MAGNETIC RESONANCE IMAGING BASED FUNCTIONAL CONNECTIVITY METHODS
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Functional connectivity analyses based on functional Magnetic Resonance Imaging (fMRI) data have gained an important place in brain research. There are alternative functional connectivity estimation approaches, which, despite the similarity of the overall results, produce significant differences in their details. For effective use of the functional connectivity metrics, the strengths and weaknesses of various approaches need to be well understood. While the seed-based functional connectivity analyses based on the selection of those anatomic regions of interest derived from the literature represent a stronger approach for hypothesis testing, the independent component analysis (ICA) as a data-driven approach provides an unbiased evaluation possibility for exploratory data analysis. Another difference between the methods is related to group analyses in terms of registering individual brains to a common template or implementing anatomical definitions on the spatial coordinates of individual brains. While the latter increases the success in studies on pathologies that lead to large-scale brain deformations, the former may be advantageous for deriving normative results from large data sets. Lastly, volume vs surface-based approaches for the definition of cortical anatomy in the individual space also significantly affect the results of functional connectivity analyses. In this review, functional connectivity estimation methods will be compared by evaluating them using these three perspectives.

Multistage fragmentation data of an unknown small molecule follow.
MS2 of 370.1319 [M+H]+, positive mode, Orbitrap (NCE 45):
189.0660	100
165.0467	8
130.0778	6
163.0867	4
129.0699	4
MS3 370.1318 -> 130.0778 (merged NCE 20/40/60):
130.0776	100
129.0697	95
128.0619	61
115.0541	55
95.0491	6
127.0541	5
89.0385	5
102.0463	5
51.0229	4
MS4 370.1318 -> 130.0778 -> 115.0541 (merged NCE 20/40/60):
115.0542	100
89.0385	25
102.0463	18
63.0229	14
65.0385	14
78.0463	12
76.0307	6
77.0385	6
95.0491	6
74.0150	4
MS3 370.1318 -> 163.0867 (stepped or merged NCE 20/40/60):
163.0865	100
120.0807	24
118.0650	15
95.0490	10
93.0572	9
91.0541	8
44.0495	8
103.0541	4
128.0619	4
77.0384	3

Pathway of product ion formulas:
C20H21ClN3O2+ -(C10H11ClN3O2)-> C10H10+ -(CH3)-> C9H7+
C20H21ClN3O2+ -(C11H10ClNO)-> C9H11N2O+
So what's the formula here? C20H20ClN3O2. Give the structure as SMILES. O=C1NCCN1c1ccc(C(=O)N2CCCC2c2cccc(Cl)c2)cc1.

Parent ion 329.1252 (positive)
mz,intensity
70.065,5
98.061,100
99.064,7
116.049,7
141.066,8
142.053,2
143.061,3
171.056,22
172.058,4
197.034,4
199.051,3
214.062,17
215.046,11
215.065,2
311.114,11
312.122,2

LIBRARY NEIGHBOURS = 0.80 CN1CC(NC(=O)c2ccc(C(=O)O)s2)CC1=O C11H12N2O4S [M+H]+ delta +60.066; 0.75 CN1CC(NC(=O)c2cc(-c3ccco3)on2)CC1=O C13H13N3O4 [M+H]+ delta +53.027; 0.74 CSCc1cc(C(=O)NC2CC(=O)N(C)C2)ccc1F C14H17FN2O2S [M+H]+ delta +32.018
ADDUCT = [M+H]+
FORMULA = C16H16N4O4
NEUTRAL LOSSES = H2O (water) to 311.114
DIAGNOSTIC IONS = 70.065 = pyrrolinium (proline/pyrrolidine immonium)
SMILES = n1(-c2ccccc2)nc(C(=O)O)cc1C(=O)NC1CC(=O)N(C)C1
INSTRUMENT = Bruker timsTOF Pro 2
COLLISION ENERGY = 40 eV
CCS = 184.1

- Makale